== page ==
Christmas Vocabulary: Christmas Hates and Christmas Loves

All the Christmas Vocabulary is explained in the vocabulary glossary below the article. Don’t forget to to vote in our Xmas question poll. It only takes one click! 🙂

Someone said to me recently that the older you get, the more you hate Christmas. This is because you realise that there is so much hassle for one day. I responded by saying the opposite; the older you get, the more you appreciate it, because you realise this is one of the few occasions when people do not think about themselves, but others.  However, what do people in general think are the good and bad points of the festive season?
I asked around to get people’s opinions…

Reasons for Hating Christmas – Or “I hate Xmas”

  • Presents (often expensive) are given to loved ones  which have been chosen, or demanded, beforehand – they might as well have bought it themselves
  • The weeks leading up to Christmas are all about fighting your way through hordes of shoppers, causing more stress even just for buying wrapping paper or decorations
  • Office Christmas parties mean socialising with colleagues which you may not like
  • The obligatory family get-together is more of a yearly chore, particularly for the ones in the family who have to host these meetings
  • Boxing Day, the worst day of the year for people who hate cleaning
  • Watching The Snowman for the 100th time on TV
  • Listening to the same Christmas songs and carols on the radio/TV ad nauseam
  • Putting up with nephews and nieces running around screaming their heads off
  • Spending more money than usual, therefore turning people into a scrooge

Reasons for loving Christmas – Or, “I love Xmas”

  • Spending time with family that you might not have seen in a year because you have just been too busy
  • Having the traditional family meal of turkey with stuffing, mince pies and Christmas pudding, as well as pulling Christmas crackers together – lovely!
  • Wrapping presents and then seeing the look of surprise and happiness on a friend of family member’s face when giving it to them
  • The excitement on Christmas Eve (more about Xmas Eve here) of being able to unwrap presents given to you
  • Putting up the Christmas tree and decorating it with tinsel and baubles
  • Counting down the days to Christmas by eating the chocolate inside the advent calendar
  • The Christmas office party supplying free food and drinks, with the added bonus of maybe being able to get a kiss under the mistletoe by someone you’ve always fancied
  • Waiting for Father Christmas to come on his sleigh with his reindeer and elves to deliver presents down the chimney!

Personally, I love the spirit of togetherness of being with friends and family that this time of year brings. I hope you all do too. Remember, it’s all about the giving. Merry Christmas everyone!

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Christmas Vocabulary:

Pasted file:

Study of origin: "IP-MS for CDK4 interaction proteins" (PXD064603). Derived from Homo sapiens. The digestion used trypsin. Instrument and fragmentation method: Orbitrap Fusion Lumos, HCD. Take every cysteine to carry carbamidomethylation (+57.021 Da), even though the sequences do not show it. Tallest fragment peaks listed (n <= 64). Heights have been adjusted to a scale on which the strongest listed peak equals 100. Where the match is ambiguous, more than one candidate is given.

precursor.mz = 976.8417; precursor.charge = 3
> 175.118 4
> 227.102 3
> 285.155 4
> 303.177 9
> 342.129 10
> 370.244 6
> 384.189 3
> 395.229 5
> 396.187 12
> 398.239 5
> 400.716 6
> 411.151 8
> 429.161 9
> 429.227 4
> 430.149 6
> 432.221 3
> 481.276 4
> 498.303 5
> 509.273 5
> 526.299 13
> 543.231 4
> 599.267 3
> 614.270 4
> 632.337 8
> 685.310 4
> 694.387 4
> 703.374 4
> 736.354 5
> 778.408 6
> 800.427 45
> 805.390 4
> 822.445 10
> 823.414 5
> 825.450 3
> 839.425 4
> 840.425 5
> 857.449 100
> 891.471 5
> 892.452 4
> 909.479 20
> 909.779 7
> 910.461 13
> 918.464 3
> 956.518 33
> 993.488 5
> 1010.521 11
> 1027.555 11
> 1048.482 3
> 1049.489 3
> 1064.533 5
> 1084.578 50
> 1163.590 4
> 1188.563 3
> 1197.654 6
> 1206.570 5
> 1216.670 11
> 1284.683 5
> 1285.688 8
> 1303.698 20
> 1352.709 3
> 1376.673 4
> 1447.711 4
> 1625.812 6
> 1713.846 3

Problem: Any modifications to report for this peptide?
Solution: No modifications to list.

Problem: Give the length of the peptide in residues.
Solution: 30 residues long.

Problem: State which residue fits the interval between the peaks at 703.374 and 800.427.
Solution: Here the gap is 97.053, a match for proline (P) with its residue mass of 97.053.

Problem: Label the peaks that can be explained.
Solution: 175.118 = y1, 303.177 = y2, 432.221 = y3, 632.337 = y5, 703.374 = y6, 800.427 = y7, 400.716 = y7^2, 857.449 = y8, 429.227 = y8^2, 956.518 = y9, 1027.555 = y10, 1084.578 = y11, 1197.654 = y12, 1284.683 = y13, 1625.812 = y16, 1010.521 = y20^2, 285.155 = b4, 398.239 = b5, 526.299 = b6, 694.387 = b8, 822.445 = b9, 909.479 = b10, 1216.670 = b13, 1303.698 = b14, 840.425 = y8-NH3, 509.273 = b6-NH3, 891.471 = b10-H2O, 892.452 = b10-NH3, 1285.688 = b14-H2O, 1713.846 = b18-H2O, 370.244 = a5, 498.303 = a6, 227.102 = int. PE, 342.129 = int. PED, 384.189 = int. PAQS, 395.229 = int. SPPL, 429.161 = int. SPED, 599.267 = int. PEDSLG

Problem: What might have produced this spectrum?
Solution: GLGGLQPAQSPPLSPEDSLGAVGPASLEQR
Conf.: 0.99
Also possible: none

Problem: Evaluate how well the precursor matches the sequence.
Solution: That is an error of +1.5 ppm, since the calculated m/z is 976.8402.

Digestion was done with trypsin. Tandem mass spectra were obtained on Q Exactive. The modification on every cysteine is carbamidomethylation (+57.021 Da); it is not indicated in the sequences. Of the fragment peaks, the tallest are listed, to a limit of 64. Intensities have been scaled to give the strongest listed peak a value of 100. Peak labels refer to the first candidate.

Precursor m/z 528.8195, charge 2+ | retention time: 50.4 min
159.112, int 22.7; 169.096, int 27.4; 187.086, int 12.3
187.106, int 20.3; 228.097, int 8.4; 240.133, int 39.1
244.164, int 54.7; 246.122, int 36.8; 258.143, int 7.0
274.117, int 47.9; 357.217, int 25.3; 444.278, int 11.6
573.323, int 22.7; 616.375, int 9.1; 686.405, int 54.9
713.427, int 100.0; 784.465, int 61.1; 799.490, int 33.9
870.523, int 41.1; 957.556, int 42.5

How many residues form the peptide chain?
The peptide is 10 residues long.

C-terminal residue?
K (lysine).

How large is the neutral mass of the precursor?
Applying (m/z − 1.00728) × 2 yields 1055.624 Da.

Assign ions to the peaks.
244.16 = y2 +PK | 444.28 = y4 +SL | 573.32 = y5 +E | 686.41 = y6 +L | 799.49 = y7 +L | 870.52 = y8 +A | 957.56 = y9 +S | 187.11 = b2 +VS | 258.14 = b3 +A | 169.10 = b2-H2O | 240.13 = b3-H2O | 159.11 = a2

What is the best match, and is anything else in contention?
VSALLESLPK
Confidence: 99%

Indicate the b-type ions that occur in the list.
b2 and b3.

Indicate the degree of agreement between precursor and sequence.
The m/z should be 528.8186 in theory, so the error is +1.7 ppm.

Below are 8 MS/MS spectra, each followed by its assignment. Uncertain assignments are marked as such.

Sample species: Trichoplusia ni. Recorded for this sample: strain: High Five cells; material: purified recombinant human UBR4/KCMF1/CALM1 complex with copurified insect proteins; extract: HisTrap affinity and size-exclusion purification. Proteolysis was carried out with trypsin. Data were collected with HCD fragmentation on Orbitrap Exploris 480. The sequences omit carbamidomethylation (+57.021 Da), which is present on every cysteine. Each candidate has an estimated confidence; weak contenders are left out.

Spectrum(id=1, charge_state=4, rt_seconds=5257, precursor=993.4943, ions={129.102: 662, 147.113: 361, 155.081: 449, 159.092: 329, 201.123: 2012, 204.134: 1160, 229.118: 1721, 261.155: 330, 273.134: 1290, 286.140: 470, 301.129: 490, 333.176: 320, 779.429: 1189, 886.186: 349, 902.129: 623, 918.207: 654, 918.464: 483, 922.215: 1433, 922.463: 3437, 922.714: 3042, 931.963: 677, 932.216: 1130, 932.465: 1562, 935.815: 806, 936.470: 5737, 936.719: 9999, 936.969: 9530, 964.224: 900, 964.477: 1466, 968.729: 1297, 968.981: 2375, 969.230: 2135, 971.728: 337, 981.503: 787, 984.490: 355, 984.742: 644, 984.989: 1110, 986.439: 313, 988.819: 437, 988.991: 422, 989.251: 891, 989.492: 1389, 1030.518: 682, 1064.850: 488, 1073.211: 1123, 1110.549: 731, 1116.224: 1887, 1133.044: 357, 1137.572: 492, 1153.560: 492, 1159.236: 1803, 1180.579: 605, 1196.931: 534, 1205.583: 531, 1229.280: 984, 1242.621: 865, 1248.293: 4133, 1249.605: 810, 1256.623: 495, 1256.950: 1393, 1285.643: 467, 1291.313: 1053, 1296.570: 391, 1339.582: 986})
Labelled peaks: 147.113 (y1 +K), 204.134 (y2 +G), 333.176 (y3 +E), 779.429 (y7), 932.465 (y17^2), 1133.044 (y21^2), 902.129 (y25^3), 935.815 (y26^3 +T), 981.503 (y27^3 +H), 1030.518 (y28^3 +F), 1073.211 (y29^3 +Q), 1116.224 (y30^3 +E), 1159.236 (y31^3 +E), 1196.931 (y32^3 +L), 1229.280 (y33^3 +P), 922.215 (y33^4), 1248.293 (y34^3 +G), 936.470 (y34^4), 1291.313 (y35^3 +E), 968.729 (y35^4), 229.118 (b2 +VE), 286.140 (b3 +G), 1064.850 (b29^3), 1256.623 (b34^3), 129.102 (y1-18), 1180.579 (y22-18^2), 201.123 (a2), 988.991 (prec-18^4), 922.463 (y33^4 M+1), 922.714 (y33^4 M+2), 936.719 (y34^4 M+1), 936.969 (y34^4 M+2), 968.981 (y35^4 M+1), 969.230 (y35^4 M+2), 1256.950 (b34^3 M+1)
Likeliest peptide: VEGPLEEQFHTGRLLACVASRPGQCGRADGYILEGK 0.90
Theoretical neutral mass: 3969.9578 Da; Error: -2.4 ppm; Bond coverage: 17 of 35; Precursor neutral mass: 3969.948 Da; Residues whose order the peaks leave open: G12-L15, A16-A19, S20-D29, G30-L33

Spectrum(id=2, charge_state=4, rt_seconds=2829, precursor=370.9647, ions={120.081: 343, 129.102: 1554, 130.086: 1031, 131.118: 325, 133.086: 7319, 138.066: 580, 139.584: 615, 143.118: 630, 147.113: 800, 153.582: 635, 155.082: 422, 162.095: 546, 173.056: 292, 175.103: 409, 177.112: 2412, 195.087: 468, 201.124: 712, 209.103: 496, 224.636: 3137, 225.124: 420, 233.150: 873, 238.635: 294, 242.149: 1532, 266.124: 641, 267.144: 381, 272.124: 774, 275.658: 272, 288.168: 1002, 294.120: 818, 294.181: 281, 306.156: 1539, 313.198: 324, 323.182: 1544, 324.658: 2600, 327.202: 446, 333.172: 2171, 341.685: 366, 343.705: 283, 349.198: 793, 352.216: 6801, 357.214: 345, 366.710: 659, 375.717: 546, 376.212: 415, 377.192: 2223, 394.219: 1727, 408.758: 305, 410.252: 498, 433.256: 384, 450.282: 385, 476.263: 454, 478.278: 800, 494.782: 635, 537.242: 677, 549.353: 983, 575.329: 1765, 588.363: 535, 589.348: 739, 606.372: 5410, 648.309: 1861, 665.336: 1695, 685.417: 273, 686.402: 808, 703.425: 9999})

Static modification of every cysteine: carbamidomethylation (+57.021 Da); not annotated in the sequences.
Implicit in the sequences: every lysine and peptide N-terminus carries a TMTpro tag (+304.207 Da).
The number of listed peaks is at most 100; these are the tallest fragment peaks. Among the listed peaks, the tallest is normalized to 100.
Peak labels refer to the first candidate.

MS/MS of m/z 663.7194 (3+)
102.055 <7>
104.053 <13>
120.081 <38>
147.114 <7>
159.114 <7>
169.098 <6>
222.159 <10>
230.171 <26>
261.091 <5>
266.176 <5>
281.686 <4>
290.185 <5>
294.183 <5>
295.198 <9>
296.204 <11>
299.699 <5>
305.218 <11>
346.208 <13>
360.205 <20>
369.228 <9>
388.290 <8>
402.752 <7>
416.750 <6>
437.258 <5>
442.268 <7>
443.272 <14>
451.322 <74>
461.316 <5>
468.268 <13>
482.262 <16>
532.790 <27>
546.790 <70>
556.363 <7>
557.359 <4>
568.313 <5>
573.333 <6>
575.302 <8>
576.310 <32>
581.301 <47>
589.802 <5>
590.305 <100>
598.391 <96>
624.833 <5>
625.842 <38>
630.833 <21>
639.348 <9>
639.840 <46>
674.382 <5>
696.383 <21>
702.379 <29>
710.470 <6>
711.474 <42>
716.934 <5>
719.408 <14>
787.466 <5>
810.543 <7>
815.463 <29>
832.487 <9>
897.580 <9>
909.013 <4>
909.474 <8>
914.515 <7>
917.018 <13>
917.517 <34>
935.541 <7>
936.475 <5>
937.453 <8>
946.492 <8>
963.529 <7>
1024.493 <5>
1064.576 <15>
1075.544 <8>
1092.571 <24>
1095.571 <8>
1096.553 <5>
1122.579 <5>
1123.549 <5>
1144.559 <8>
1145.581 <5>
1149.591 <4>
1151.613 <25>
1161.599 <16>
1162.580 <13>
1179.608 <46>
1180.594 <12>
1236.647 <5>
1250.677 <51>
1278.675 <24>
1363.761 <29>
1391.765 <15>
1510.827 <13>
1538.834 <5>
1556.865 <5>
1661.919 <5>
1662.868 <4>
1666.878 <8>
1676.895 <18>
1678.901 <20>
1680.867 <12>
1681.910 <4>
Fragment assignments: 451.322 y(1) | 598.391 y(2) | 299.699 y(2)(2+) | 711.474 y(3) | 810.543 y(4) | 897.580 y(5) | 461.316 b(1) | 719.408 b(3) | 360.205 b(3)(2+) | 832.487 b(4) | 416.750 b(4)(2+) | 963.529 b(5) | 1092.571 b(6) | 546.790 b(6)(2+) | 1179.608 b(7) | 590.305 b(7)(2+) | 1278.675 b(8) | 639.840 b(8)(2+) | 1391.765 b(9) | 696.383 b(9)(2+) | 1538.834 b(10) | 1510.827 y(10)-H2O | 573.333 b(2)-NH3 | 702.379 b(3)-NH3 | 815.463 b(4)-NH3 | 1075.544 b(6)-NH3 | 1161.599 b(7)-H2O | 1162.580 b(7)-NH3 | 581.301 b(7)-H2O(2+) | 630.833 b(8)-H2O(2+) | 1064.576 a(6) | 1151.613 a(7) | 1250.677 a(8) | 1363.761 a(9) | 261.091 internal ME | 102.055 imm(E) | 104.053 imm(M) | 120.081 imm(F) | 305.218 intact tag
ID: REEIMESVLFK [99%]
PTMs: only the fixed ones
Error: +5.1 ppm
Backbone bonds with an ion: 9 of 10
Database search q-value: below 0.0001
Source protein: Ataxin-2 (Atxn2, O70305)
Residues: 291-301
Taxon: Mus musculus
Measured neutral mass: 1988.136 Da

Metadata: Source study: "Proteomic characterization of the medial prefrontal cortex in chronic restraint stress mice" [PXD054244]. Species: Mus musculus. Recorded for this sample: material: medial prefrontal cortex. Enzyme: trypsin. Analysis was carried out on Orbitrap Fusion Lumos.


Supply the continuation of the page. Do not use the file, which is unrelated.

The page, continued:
gifts, usually given at Xmas or birthdays
Wrapping paper
Paper to put around presents and give to people
Things to make a place look and feel like it is Christmas
Boxing Day
26th December
the festive season
the Christmas period
A snowman
a model of packed snow in the form of a figure (The Snowman is a popular Xmas cartoon about a flying snowman)
A song of praise or joy, sung especially at Christmas
A scrooge
a mean-spirited stingy person, after the main character from Charles Dickens ‘A Christmas Carol’
A big bird usually eaten in the UK at Christmas
A mixture of seasoned ingredients (herbs, spices and vegetables) used to put inside the turkey
Mince Pie
A small, round pie or tart containing sweet mincemeat, typically eaten at Christmas
Christmas pudding
a rich fruitcake (usually covered with icing and marzipan) and eaten at Christmas
a tube of brightly coloured paper given at Christmas parties, which makes a noise when pulled apart by two people and contains a small present, a paper hat and a joke
to put presents in wrapping paper
to open presents
Christmas Eve
December 24
A form of decoration consisting of thin strips of shiny metal foil
a round-shaped decoration that is commonly used to put on Christmas trees
Advent Calendar
a large card with a brightly coloured design that contains small numbered doors for children to open on each of the days of Advent, revealing pictures beneath them or chocolates inside
a European plant often used as a Christmas decoration which people traditionally kiss under
Father Christmas
The personification of the spirit of Christmas, usually represented as a jolly fat old man with a white beard and a red suit, who brings gifts to good children on Christmas Eve
a usually large sledge pulled by a horse or other animal
Deer-like animal
Elf (plural: Elves)
a small, helpful, mythical person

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